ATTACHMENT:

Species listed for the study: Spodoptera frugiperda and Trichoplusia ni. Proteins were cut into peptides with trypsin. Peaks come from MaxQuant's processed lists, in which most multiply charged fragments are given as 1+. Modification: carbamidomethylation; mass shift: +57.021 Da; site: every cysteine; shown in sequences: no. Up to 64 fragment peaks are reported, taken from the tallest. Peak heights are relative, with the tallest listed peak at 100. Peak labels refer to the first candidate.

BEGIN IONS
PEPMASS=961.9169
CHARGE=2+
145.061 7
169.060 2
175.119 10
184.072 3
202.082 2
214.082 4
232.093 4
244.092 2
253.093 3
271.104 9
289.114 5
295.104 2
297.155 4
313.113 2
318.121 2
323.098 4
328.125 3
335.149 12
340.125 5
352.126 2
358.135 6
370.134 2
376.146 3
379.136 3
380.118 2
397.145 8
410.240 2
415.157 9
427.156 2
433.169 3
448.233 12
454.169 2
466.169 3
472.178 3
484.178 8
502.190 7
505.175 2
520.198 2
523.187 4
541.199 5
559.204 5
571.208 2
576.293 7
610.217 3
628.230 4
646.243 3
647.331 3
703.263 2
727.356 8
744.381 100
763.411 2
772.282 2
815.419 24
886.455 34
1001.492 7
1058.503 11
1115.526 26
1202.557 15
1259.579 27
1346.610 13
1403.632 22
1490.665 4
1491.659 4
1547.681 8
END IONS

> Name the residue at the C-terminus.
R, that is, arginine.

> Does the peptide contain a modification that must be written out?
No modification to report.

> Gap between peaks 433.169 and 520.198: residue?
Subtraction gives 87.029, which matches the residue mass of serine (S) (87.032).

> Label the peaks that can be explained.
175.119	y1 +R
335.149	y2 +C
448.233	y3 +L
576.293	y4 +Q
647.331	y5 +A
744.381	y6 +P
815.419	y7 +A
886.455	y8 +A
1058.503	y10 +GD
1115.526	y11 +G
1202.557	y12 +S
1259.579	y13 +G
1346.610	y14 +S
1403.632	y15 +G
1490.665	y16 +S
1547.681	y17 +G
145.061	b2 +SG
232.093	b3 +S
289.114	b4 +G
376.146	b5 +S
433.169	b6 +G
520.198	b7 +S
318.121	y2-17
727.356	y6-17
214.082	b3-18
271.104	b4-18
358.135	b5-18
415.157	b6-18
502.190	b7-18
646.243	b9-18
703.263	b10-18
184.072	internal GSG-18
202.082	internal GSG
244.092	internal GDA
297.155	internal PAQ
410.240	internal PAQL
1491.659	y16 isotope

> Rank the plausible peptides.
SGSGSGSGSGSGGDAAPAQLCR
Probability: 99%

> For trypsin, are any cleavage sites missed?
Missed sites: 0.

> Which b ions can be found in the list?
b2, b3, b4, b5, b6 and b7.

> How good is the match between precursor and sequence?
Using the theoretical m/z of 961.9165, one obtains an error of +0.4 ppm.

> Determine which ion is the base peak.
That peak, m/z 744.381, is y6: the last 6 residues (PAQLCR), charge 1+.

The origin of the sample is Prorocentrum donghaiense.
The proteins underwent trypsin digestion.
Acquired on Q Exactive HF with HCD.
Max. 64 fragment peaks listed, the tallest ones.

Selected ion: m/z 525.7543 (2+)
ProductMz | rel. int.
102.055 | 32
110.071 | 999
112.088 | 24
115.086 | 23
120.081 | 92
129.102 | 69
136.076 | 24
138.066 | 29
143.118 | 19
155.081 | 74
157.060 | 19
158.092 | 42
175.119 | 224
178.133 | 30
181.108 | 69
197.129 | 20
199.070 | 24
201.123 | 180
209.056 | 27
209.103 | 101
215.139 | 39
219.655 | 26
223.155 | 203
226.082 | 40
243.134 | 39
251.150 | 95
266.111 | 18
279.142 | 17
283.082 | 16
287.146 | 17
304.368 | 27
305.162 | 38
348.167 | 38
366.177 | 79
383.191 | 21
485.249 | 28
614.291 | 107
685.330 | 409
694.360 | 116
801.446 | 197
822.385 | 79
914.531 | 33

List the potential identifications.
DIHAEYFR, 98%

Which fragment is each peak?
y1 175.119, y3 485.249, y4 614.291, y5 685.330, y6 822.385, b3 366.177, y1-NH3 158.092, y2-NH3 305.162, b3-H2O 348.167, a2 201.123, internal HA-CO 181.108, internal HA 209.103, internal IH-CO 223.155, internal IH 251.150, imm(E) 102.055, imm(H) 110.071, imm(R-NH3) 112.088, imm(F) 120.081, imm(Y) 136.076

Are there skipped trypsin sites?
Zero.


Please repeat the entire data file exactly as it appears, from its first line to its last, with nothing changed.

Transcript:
Species listed for the study: Spodoptera frugiperda and Trichoplusia ni. Proteins were cut into peptides with trypsin. Peaks come from MaxQuant's processed lists, in which most multiply charged fragments are given as 1+. Modification: carbamidomethylation; mass shift: +57.021 Da; site: every cysteine; shown in sequences: no. Up to 64 fragment peaks are reported, taken from the tallest. Peak heights are relative, with the tallest listed peak at 100. Peak labels refer to the first candidate.

BEGIN IONS
PEPMASS=961.9169
CHARGE=2+
145.061 7
169.060 2
175.119 10
184.072 3
202.082 2
214.082 4
232.093 4
244.092 2
253.093 3
271.104 9
289.114 5
295.104 2
297.155 4
313.113 2
318.121 2
323.098 4
328.125 3
335.149 12
340.125 5
352.126 2
358.135 6
370.134 2
376.146 3
379.136 3
380.118 2
397.145 8
410.240 2
415.157 9
427.156 2
433.169 3
448.233 12
454.169 2
466.169 3
472.178 3
484.178 8
502.190 7
505.175 2
520.198 2
523.187 4
541.199 5
559.204 5
571.208 2
576.293 7
610.217 3
628.230 4
646.243 3
647.331 3
703.263 2
727.356 8
744.381 100
763.411 2
772.282 2
815.419 24
886.455 34
1001.492 7
1058.503 11
1115.526 26
1202.557 15
1259.579 27
1346.610 13
1403.632 22
1490.665 4
1491.659 4
1547.681 8
END IONS

> Name the residue at the C-terminus.
R, that is, arginine.

> Does the peptide contain a modification that must be written out?
No modification to report.

> Gap between peaks 433.169 and 520.198: residue?
Subtraction gives 87.029, which matches the residue mass of serine (S) (87.032).

> Label the peaks that can be explained.
175.119	y1 +R
335.149	y2 +C
448.233	y3 +L
576.293	y4 +Q
647.331	y5 +A
744.381	y6 +P
815.419	y7 +A
886.455	y8 +A
1058.503	y10 +GD
1115.526	y11 +G
1202.557	y12 +S
1259.579	y13 +G
1346.610	y14 +S
1403.632	y15 +G
1490.665	y16 +S
1547.681	y17 +G
145.061	b2 +SG
232.093	b3 +S
289.114	b4 +G
376.146	b5 +S
433.169	b6 +G
520.198	b7 +S
318.121	y2-17
727.356	y6-17
214.082	b3-18
271.104	b4-18
358.135	b5-18
415.157	b6-18
502.190	b7-18
646.243	b9-18
703.263	b10-18
184.072	internal GSG-18
202.082	internal GSG
244.092	internal GDA
297.155	internal PAQ
410.240	internal PAQL
1491.659	y16 isotope

> Rank the plausible peptides.
SGSGSGSGSGSGGDAAPAQLCR
Probability: 99%

> For trypsin, are any cleavage sites missed?
Missed sites: 0.

> Which b ions can be found in the list?
b2, b3, b4, b5, b6 and b7.

> How good is the match between precursor and sequence?
Using the theoretical m/z of 961.9165, one obtains an error of +0.4 ppm.

> Determine which ion is the base peak.
That peak, m/z 744.381, is y6: the last 6 residues (PAQLCR), charge 1+.

The origin of the sample is Prorocentrum donghaiense.
The proteins underwent trypsin digestion.
Acquired on Q Exactive HF with HCD.
Max. 64 fragment peaks listed, the tallest ones.

Selected ion: m/z 525.7543 (2+)
ProductMz | rel. int.
102.055 | 32
110.071 | 999
112.088 | 24
115.086 | 23
120.081 | 92
129.102 | 69
136.076 | 24
138.066 | 29
143.118 | 19
155.081 | 74
157.060 | 19
158.092 | 42
175.119 | 224
178.133 | 30
181.108 | 69
197.129 | 20
199.070 | 24
201.123 | 180
209.056 | 27
209.103 | 101
215.139 | 39
219.655 | 26
223.155 | 203
226.082 | 40
243.134 | 39
251.150 | 95
266.111 | 18
279.142 | 17
283.082 | 16
287.146 | 17
304.368 | 27
305.162 | 38
348.167 | 38
366.177 | 79
383.191 | 21
485.249 | 28
614.291 | 107
685.330 | 409
694.360 | 116
801.446 | 197
822.385 | 79
914.531 | 33

List the potential identifications.
DIHAEYFR, 98%

Which fragment is each peak?
y1 175.119, y3 485.249, y4 614.291, y5 685.330, y6 822.385, b3 366.177, y1-NH3 158.092, y2-NH3 305.162, b3-H2O 348.167, a2 201.123, internal HA-CO 181.108, internal HA 209.103, internal IH-CO 223.155, internal IH 251.150, imm(E) 102.055, imm(H) 110.071, imm(R-NH3) 112.088, imm(F) 120.081, imm(Y) 136.076

Are there skipped trypsin sites?
Zero.